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Arthritis Rheum. 2009 Apr;60(4):931-7. doi: 10.1002/art.24412.

CTLA4/ICOS gene variants and haplotypes are associated with rheumatoid arthritis and primary biliary cirrhosis in the Canadian population.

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University of Toronto, Toronto General Hospital, and Mount Sinai Hospital, Toronto, Ontario, Canada.



The co-occurrence of different autoimmune diseases in patients and their families suggests the presence of shared genetic risk factors. Two compelling candidate autoimmune disease susceptibility genes are those that encode CTLA4 and inducible costimulator (ICOS), immunoregulatory proteins. Associations of CTLA4 polymorphisms with various autoimmune diseases have been reported, but for rheumatoid arthritis (RA) and primary biliary cirrhosis (PBC), the association data are inconsistent and have largely excluded analysis of polymorphisms in the ICOS gene adjacent to CTLA4. We undertook this study to examine whether CTLA4 and ICOS influence RA and PBC susceptibility by testing CTLA4/ICOS polymorphisms for association with these diseases in Canadian subjects.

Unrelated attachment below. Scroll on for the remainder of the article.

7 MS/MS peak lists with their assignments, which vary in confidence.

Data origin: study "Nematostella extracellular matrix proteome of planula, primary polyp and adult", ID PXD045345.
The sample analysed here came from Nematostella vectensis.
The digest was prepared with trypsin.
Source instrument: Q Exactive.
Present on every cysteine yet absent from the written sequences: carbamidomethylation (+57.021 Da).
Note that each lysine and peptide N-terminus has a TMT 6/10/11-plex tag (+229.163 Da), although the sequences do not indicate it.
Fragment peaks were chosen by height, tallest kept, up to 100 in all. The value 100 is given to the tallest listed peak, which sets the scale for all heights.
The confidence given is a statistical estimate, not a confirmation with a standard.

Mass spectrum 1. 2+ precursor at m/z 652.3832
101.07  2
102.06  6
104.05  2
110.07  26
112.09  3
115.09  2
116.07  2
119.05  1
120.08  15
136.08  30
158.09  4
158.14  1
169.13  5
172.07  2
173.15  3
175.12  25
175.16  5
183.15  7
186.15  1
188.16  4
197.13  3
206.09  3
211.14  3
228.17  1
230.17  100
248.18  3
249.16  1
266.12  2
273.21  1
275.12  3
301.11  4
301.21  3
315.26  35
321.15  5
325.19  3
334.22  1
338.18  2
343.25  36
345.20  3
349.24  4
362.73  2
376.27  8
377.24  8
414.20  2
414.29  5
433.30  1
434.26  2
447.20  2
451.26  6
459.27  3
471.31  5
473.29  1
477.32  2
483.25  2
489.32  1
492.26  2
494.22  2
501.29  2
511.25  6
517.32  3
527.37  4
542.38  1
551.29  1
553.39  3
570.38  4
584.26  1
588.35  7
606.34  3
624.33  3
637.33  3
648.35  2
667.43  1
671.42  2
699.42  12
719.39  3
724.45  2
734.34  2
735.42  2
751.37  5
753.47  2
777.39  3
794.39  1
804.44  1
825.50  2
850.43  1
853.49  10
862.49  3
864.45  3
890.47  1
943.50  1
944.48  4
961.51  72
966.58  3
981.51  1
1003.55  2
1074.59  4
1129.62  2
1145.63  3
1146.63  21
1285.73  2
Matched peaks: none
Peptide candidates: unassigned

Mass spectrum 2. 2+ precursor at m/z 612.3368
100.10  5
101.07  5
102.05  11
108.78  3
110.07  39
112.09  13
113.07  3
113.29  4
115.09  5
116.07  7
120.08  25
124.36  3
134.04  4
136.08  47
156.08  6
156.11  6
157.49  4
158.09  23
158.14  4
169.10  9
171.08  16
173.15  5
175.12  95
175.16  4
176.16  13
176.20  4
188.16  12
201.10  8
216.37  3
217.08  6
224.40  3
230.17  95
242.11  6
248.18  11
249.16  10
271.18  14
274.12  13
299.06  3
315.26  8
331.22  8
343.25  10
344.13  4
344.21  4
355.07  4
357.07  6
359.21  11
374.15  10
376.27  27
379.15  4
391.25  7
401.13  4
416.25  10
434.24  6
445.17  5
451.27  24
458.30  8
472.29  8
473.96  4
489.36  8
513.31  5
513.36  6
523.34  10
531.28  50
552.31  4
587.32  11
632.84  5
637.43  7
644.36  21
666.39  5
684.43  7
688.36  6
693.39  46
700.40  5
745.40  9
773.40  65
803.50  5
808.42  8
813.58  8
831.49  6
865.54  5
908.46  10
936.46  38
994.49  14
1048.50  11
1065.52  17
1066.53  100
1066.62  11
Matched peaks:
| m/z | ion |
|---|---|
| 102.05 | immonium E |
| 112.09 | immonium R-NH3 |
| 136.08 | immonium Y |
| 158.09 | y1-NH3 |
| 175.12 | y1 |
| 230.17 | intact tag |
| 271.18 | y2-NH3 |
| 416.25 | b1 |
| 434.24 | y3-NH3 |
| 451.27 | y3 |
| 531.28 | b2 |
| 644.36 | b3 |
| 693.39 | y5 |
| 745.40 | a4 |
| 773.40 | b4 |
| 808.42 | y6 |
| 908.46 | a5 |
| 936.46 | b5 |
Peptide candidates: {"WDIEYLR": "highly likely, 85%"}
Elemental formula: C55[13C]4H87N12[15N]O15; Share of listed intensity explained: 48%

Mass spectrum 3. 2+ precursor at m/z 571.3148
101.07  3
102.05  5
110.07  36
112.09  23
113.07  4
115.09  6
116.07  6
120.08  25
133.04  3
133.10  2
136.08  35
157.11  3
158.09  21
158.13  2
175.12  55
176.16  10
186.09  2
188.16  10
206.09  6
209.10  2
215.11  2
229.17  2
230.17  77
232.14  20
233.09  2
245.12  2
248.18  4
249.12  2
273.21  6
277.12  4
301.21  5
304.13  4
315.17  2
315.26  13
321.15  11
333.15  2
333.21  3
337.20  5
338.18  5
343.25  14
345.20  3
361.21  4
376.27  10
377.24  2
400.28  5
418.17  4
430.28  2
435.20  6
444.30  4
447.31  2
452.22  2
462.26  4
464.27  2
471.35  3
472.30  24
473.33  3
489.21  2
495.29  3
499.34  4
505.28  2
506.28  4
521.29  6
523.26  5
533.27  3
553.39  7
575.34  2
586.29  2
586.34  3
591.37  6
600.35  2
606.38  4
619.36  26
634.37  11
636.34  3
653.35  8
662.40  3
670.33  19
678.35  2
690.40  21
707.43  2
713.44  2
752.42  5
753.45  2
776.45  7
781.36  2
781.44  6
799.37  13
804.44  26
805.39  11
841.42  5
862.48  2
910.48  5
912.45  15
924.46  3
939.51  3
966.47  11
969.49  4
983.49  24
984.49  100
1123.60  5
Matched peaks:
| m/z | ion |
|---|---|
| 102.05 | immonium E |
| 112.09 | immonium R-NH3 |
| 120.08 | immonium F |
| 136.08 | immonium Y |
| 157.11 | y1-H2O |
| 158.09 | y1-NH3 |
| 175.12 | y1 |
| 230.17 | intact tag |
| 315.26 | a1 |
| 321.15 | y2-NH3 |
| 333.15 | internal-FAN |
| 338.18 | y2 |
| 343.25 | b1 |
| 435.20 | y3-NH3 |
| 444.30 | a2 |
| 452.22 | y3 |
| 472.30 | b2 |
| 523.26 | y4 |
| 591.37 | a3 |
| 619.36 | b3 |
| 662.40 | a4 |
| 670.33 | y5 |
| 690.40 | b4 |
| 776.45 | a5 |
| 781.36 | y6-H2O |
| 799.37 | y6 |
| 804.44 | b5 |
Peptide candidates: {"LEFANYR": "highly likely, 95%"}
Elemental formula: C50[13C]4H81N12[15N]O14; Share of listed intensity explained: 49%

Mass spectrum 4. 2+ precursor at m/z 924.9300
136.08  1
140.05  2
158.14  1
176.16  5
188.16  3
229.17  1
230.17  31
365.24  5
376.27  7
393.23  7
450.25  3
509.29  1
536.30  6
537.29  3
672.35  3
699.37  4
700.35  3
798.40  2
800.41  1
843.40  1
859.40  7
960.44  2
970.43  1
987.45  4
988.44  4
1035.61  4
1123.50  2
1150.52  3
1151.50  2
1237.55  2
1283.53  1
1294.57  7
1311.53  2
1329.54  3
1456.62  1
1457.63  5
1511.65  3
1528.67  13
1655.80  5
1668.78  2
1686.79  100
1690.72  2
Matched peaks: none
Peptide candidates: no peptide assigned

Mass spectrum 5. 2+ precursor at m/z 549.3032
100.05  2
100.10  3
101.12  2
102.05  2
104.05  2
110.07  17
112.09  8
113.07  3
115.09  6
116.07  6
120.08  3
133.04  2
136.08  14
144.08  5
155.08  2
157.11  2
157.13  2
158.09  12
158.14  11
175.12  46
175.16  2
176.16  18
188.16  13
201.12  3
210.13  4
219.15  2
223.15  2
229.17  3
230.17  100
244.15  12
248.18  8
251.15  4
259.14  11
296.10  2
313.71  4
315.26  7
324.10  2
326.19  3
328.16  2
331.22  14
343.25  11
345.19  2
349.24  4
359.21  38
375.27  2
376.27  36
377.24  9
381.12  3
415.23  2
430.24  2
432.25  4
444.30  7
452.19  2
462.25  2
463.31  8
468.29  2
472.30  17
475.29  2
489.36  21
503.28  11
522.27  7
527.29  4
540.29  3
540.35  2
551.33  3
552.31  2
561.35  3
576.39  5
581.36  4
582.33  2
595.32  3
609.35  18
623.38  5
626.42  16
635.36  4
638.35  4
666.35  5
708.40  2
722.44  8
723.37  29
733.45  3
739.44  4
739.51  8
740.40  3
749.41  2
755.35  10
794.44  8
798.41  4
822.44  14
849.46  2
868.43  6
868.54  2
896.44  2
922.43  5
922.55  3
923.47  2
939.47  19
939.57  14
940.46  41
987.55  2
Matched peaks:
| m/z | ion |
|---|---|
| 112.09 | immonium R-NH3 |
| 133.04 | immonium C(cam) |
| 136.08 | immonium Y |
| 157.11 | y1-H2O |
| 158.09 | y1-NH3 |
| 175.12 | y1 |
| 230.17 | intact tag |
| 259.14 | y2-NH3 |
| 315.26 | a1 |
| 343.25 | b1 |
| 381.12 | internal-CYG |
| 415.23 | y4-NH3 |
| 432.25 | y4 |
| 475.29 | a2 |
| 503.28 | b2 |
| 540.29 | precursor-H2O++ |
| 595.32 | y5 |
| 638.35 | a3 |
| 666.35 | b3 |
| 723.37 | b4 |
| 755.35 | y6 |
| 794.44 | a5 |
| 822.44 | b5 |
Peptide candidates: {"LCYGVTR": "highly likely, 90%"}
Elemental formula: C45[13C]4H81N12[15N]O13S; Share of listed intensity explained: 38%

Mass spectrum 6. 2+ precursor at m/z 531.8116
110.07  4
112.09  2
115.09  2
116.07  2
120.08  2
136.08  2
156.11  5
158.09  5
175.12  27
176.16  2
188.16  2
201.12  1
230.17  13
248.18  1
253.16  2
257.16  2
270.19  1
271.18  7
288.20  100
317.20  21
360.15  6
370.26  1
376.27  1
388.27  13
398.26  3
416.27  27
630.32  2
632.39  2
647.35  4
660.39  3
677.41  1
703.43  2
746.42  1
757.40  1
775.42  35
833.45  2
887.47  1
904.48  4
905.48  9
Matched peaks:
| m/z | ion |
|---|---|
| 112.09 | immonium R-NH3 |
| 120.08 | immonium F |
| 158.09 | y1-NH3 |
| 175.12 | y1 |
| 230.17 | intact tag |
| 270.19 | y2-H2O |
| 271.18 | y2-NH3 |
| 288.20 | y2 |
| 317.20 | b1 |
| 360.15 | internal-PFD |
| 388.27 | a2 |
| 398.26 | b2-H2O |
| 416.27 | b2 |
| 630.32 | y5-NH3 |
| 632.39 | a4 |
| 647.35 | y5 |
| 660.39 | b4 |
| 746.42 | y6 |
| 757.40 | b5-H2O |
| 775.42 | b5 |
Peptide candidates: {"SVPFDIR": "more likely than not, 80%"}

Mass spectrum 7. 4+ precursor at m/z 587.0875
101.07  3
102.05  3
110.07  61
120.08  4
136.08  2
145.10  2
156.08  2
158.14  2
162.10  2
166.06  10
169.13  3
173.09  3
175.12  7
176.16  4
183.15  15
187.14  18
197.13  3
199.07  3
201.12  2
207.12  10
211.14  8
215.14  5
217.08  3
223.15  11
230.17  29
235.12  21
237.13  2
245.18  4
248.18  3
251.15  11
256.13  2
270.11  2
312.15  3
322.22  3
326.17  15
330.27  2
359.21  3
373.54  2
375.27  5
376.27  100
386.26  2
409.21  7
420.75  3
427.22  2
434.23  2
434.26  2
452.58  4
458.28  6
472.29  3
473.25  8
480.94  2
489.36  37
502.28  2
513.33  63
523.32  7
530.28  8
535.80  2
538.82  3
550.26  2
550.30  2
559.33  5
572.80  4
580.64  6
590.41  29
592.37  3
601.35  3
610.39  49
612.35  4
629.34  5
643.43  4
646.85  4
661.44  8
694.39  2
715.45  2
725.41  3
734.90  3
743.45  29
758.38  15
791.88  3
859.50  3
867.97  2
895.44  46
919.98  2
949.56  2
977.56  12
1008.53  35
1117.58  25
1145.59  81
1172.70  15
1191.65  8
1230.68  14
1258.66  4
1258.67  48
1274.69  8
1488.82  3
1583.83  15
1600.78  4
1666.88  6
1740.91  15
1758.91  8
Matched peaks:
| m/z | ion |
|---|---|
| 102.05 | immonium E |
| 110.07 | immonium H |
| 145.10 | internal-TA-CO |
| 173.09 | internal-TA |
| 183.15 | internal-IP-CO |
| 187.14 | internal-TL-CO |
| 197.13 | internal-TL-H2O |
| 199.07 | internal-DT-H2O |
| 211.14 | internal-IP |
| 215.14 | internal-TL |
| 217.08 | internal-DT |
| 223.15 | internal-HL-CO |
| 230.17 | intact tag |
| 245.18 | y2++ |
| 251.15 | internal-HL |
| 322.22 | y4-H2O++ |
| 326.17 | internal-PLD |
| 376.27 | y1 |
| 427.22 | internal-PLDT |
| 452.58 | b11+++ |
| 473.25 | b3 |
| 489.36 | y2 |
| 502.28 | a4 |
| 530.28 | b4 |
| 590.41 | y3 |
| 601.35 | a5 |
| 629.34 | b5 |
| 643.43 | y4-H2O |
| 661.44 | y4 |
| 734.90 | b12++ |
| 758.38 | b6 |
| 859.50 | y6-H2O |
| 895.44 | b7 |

Caucasian RA patients (n = 1,140), PBC patients (n = 481), and controls (n = 1,248) were typed for 21 biallelic polymorphisms across the CTLA4/ ICOS genes using a multiplex genotyping array, and the results were analyzed using a false discovery rate method to correct for multiple testing.


Significant associations of multiple CTLA4 and ICOS gene polymorphisms with RA and PBC were observed, with the strongest association signals for both diseases coming from a CTLA4/ICOS intergenic single-nucleotide polymorphism, rs17268364 (corrected P [P(corr)] = 6.0 x 10(-4) and P(corr) < 1.0 x 10(-4), respectively). Significant associations, which were common to both diseases, were also observed with other alleles and haplotypes across 3 linkage disequilibrium blocks within the CTLA4 gene, the intergenic region, and the ICOS gene.


Our results provide evidence for RA and PBC association with the CTLA4/ICOS locus and suggest that the risk allele(s) within this region may be common to both diseases.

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